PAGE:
- contemporary architecture
This summer, a new Museum of Architectural Graphics is going to open in Berlin; the museum building was designed by Sergey Choban and Sergey Kuznetsov.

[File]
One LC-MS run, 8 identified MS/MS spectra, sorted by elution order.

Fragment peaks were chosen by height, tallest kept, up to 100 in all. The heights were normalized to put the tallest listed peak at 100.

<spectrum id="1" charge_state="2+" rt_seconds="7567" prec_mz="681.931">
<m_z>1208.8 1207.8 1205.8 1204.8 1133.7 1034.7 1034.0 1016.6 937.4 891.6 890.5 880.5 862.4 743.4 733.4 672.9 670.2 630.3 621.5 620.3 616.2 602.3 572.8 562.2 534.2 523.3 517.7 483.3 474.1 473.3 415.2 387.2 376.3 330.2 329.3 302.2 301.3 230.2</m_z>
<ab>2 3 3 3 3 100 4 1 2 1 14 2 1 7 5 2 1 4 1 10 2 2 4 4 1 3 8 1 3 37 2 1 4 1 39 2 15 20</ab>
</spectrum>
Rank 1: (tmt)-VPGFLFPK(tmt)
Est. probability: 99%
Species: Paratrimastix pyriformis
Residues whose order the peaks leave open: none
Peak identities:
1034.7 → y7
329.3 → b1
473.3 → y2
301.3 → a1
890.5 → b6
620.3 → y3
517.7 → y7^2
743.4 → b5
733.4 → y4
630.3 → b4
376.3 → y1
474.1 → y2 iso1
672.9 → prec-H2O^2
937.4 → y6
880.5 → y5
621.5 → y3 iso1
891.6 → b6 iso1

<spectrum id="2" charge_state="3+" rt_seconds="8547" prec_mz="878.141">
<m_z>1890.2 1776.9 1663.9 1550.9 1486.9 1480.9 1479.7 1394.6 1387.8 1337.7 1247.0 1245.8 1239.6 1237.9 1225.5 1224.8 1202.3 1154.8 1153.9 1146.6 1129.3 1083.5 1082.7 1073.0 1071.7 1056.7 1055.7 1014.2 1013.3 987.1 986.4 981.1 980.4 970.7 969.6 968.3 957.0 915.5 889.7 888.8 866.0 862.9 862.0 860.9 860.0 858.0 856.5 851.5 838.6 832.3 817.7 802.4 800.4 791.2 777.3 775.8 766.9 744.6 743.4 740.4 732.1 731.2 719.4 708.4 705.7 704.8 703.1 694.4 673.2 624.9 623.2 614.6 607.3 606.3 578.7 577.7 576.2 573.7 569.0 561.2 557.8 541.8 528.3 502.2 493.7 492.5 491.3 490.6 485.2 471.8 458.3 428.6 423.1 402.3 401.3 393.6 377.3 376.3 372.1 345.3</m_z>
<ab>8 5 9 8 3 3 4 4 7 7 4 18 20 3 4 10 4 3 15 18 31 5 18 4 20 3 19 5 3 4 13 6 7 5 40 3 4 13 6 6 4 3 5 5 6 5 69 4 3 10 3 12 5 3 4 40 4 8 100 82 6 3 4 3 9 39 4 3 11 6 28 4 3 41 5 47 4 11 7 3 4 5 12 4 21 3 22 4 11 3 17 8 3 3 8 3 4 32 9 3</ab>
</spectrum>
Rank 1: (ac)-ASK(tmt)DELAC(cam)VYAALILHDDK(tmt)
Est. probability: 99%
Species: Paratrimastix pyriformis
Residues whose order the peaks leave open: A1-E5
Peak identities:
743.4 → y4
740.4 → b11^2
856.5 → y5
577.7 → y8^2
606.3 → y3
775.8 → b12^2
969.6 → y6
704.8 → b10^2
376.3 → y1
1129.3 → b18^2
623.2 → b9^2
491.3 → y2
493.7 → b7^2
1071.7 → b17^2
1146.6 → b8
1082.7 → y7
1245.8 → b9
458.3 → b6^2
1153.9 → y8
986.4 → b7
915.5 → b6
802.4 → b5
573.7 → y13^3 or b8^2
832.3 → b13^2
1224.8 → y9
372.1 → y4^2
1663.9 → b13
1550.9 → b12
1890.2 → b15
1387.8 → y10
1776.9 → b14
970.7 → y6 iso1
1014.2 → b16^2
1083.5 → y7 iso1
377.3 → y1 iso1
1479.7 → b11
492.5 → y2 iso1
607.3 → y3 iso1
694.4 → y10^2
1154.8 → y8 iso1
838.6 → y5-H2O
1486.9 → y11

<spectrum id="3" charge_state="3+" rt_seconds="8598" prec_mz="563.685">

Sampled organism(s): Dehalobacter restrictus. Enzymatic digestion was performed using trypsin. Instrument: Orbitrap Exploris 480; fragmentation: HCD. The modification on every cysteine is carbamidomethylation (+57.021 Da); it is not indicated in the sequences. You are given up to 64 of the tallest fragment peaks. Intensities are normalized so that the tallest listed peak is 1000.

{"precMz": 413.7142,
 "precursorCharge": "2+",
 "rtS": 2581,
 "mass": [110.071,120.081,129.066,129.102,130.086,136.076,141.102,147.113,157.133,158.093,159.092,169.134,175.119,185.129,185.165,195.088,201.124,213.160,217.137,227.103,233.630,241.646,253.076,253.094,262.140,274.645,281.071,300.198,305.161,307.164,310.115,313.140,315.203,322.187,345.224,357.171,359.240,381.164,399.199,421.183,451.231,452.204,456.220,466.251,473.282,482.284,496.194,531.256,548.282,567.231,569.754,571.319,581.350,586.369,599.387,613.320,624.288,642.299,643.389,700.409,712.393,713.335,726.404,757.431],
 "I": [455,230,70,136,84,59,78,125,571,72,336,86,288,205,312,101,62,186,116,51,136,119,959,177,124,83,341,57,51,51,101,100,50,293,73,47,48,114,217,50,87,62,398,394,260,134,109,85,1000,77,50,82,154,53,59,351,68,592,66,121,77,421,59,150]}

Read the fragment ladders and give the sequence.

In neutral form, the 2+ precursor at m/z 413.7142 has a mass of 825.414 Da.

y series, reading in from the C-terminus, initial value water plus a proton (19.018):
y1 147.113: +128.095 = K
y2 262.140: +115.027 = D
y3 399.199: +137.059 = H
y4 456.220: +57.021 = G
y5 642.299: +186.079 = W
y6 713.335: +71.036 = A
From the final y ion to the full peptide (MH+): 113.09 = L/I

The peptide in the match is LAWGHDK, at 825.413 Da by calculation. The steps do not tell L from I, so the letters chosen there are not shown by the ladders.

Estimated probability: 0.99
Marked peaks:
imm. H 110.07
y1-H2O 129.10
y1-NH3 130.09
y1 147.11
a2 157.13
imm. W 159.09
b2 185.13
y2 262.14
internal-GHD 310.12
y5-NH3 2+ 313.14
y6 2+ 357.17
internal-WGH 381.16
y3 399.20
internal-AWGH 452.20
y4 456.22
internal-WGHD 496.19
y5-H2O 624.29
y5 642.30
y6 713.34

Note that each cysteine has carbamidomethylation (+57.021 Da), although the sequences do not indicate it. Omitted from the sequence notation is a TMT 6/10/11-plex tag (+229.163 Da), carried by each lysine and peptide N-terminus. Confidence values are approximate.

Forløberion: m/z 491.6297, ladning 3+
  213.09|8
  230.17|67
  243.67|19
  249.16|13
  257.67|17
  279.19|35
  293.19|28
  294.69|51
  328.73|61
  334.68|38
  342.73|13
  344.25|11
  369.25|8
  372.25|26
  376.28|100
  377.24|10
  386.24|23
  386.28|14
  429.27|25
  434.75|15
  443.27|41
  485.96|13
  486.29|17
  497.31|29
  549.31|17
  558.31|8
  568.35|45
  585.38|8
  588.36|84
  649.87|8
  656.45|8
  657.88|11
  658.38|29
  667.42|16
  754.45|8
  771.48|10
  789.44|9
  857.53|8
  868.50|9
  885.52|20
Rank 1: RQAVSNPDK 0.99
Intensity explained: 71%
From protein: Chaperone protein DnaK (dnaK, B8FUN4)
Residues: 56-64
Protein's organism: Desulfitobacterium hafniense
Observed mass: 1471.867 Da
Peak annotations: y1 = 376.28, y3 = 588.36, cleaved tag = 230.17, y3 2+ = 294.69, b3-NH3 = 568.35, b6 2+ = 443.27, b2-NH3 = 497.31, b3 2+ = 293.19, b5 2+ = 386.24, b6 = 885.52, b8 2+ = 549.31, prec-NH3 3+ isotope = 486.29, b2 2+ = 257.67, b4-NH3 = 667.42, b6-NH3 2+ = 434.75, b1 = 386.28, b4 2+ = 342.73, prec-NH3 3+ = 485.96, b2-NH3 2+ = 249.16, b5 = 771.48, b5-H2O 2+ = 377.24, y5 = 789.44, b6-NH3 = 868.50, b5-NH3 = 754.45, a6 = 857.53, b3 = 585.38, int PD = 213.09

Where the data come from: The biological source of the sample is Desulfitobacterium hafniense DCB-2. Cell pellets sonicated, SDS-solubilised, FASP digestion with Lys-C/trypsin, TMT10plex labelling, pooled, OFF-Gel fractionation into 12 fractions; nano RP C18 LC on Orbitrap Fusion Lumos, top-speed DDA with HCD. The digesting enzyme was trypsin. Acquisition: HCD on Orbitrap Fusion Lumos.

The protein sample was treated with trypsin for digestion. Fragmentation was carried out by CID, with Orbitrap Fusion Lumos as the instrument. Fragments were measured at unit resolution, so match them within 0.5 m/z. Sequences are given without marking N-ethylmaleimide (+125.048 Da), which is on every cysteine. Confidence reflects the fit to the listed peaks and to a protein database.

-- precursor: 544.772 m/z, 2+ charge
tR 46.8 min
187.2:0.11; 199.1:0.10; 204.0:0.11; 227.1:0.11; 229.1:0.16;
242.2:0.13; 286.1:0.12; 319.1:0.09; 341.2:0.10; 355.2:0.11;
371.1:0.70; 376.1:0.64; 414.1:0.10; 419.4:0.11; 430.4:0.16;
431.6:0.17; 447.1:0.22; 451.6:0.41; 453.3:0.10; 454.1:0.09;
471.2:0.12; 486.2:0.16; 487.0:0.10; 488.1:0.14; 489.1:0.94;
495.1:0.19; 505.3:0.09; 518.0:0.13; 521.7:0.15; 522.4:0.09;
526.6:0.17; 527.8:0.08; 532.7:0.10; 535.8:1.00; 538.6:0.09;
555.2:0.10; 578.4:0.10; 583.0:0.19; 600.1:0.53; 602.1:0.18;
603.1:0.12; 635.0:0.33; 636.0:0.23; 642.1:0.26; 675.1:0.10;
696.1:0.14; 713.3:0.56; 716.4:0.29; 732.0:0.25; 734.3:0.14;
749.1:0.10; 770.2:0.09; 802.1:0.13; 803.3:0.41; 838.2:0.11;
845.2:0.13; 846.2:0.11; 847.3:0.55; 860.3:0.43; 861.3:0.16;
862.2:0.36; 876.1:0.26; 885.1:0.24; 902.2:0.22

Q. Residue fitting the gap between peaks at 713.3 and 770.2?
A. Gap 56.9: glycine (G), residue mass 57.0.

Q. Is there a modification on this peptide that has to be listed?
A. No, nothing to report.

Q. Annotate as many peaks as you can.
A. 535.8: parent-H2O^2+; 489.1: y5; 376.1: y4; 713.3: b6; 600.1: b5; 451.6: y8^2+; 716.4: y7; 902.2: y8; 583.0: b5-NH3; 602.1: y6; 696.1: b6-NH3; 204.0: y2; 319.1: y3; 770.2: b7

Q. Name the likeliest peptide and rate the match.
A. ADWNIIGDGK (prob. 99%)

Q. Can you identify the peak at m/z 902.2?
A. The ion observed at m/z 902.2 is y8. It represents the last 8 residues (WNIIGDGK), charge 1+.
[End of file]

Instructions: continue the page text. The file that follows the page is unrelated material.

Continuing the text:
The new museum will be built in Prenzlauer Berg. For years, this part of the city was predominantly an industrial one. However, after Berlin hopped on the ecological bandwagon, its numerous plants and factories were moved outside the city boundary, while the former industrial structures became homes to art galleries, recording studios, art and fashion shops, and flea markets. Among other things, on the territory of the former brewery “Pfefferberg”, where the Architecture Graphics Museum will be built, the galleries “Aedes” and “Ikeda”, as well as Olafur Eliasson office, are already functioning. The new museum will be erected on the spot of the former factory garage and will adjoin the firewall of the neighboring four-storey house. It was mostly this vicinity, this “back-to-back” location, as well as the modest size of the land site itself, that determined, for the better part, the volume/layout solution of the future building. Having no room to either “step back” or actively spill over to the sides, the museum building grows fully upward, right up to the ridge of the roof of the next house. And, to make sure that the new building does not look like a trivial annex to the already existing house, the architects compose it from five blocks that are placed in a somewhat staggered order. And these blocks are by no means parallelepipeds, either: one of them sports the corners that are perceivably “pulled to the sides”, while the layouts of the others look like a Cyrillic «Ã». Thanks to this diversity of shapes, the facades of the building form dynamic marquees that look unlike one another, while the building on the whole looks like a stack of crates. The top block, according to the architects’ plan, will be faced with mirror glass, which will visually conceal the height of the museum building and will hide its excessive elongation, while the facades of the four lower blocks will be finished with decoratively wrought concrete panels of light-sand color. Some of these panels while still being molded will be covered with vertical grooves, very much like “flutes” that have migrated over to the concrete surface from the pieces of architectural graphics. The museum facades will demonstrate a clearer indication of its function and contents, though: about half of the panels will bear the architectural images of buildings belonging to different epochs. Some parts of the “drawn” buildings – windows, cornices, and gables – will be glass-covered and thus turned into actual windows, so the daylight passing through them will fall on the inner walls of the entrance lobby and the exhibition halls in a “thematic” pattern. From the side of Christinenstraße, the surfaces of the massive concrete walls on the first and third floor levels will be interrupted by huge belts of stained glass that will accentuate the main facade and the entrance to the building.